How A Dehumidifier Works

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You’ve heard it said (and you may have even said it yourself): the high temperature isn’t so bad because it’s a “dry heat”. During the hottest days of summer, the heat may be tolerable as long as it’s not accompanied by high humidity which has a way of making hot weather feel downright oppressive. That’s why many of us rely on dehumidifiers to keep our homes comfortable. How this unique appliance works and how it can malfunction is what we’ll address in this article.

The basics of dehumidifier operation

Dehumidifiers reduce the humidity level in the room air by drawing that air through the appliance and removing the moisture from it. The level of humidity reduction is regulated by a humidistat or by a control board with a sensor attached, depending on the dehumidifier model. When the humidistat or the sensor detects a need to reduce the moisture in the air, 120 volts of alternating current is sent to the dehumidifier’s compressor and fan motor.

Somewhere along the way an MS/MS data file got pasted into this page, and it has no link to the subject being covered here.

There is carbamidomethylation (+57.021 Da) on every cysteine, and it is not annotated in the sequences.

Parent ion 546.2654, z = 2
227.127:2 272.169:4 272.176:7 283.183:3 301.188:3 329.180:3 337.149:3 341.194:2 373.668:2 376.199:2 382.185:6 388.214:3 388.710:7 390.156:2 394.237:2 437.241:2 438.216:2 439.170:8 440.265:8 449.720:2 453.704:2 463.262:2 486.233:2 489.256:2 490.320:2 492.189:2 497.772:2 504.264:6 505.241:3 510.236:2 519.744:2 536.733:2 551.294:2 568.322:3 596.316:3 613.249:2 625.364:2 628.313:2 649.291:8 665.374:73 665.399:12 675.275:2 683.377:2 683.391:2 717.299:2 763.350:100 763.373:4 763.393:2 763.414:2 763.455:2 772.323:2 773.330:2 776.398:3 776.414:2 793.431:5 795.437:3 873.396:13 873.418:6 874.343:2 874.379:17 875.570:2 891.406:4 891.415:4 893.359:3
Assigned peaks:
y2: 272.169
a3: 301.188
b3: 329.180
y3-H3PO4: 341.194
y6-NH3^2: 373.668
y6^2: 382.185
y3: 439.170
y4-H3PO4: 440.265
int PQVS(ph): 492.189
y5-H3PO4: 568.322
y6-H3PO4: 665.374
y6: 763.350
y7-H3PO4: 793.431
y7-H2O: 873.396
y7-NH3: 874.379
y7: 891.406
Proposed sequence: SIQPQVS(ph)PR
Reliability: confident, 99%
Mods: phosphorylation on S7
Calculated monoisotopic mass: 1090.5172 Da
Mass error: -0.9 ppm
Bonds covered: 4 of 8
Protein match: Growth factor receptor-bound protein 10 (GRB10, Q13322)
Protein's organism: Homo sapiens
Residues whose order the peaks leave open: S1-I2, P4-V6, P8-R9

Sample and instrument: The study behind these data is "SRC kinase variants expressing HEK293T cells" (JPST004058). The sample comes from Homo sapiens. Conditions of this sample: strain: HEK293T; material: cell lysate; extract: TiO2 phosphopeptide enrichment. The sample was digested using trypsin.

Similar to how a compressor is used in an air conditioner or refrigerator, the dehumidifier’s compressor is part of a sealed refrigerant system that compresses the refrigerant in gas form and pumps it through a set of condenser coils where the gas becomes a hot liquid. The coils dissipate the heat as the liquid travels through them. Once the refrigerant has passed through the condenser coils and a capillary tube, it travels to a set of evaporator coils. As the refrigerant liquid enters these coils, it expands into a gas which makes the coils cold. The refrigerant gas will then flow through the evaporator coils to a suction line attached to the compressor. The compressor will then pump the gas back into the condenser coils, where it once again becomes a hot liquid, and the cycle continues.

At the same time, the dehumidifier’s fan motor rotates a fan blade to draw the humid air into the appliance where it condenses on the cold evaporator coils. The condensation accumulates on the evaporator and drips into a bucket or is diverted through a hose to a floor drain. The cooler air from the evaporator is heated as it passes through the condenser coils and this dryer air is returned to the room. This process continues until enough moisture has been removed from the air to satisfy the setting on the humidistat or control board.

Keep the dehumidifier coils and air filter clean